Escher champion shows off his own complex art 

click to enlarge King Henry VIII
  • Courtesy photo
  • King Henry VIII is the subject of one-half of a diptych — the other section features his beheaded better-half Anne Boleyn — on view at the Peninsula Museum of Art.
A small, vibrant exhibit of oil paintings by Muldoon Elder at the Peninsula Museum of Art in Burlingame showcases only one of many talents of a major figure on the Bay Area arts scene.

Elder’s paintings on Belgian linen in “Geometric Obsessions & Abstractions” are fascinating. They include complex, engrossing images of Anne Boleyn and Henry VIII in a diptych based on the Donizetti opera “Anna Bolena”; abstract landscapes; and whimsical characters such as “Startled Fool” and “Dying Minstrel.”

The works “explore the intricate language and movement of color and light,” says Elder, 78, who opened the Vorpal Gallery on Grove Street in The City in 1962 and operated it for 42 years until he closed it “to have more time and energy to paint and write."

Elder, also art editor of the avant-garde literary magazine Genesis West, opened the New York City branch of the Vorpal in 1974. Among the artists he represented are two of the great print masters of the 20th century, Yozo Hamaguchi and M.C. Escher.

For more than four decades, Vorpal was not only a center for classical and modern art, but also the vanguard of the global discovery of Escher, the Dutch artist known for mathematically inspired woodcuts and lithographs.

When the first comprehensive retrospective of Escher's dazzling works opened in the Vorpal in 1972, 3,000 people waited in a five-block-long line, and Joan Baez serenaded the crowd on the street.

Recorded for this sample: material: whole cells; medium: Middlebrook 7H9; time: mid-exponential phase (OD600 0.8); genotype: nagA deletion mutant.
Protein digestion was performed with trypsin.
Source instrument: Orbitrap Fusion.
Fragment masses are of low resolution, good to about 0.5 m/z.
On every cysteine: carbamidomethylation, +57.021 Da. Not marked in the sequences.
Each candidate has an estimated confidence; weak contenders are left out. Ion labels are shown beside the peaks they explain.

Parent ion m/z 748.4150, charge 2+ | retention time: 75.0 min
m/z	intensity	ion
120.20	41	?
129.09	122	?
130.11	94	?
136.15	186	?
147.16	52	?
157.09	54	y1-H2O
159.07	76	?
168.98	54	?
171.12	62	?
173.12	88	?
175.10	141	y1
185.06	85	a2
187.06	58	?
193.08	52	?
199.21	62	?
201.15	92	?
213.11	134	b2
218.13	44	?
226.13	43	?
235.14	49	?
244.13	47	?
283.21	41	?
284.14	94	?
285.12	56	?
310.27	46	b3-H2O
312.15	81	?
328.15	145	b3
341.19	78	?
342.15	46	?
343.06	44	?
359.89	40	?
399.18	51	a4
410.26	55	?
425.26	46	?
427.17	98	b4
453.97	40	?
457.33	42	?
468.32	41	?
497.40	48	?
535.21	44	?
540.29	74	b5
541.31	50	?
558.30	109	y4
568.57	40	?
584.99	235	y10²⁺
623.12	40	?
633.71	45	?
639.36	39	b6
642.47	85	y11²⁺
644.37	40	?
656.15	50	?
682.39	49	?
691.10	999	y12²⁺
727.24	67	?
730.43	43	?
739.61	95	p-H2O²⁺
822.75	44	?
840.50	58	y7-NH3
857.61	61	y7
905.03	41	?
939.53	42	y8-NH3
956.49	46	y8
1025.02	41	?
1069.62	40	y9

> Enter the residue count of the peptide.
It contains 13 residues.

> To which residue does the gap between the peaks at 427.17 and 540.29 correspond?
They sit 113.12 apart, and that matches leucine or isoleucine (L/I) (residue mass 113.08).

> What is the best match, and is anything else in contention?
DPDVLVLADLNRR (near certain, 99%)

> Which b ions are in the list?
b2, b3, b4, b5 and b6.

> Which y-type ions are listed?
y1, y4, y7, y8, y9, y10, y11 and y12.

On the way to see Escher in Amsterdam, Elder learned that the artist was near death. Invited to visit, Elder said he didn't want to interrupt the family gathering, but Escher’s son told him, “You must come over right now, you're the one who made father famous!”

In its mission to support new and unusual artists, Vorpal was one of the few galleries exhibiting works by controversial San Francisco painter Bernice Bing in 1962.

It also served organizations such as the San Francisco Opera’s Merola Program, which used the gallery’s upstairs room, with its pesky wooden columns in the center, for recitals.

Describing an eventful and varied career, Elder says, “There are many ways of looking at life and I have tried to avoid wearing the blinders that only allow a single path.” He adds, “If a painting is successful, it will be like a great poem: you can always return to it and it will never wear out.”

Elder’s paintings at the Peninsula show are for sale, priced between $30,000 and $3 million. The “Bolena” diptych, at $1.2 million, must be purchased as a set.


Geometric Obsessions & Abstractions: Paintings by Muldoon Elder

Where: Peninsula Museum of Art, 1777 California Drive, Burlingame

When: 11 a.m. to 5 p.m. Wednesdays-Sundays; closes Nov. 24

Admission: Free

Contact: (650) 692-2101,

About The Author

Janos Gereben

Janos Gereben

Janos Gereben is a writer and columnist for SF Classical Voice; he has worked as writer and editor with the NY Herald-Tribune, TIME Inc., UPI, Honolulu Star-Bulletin, San Jose Mercury News, Post Newspaper Group, and wrote documentation for various technology companies.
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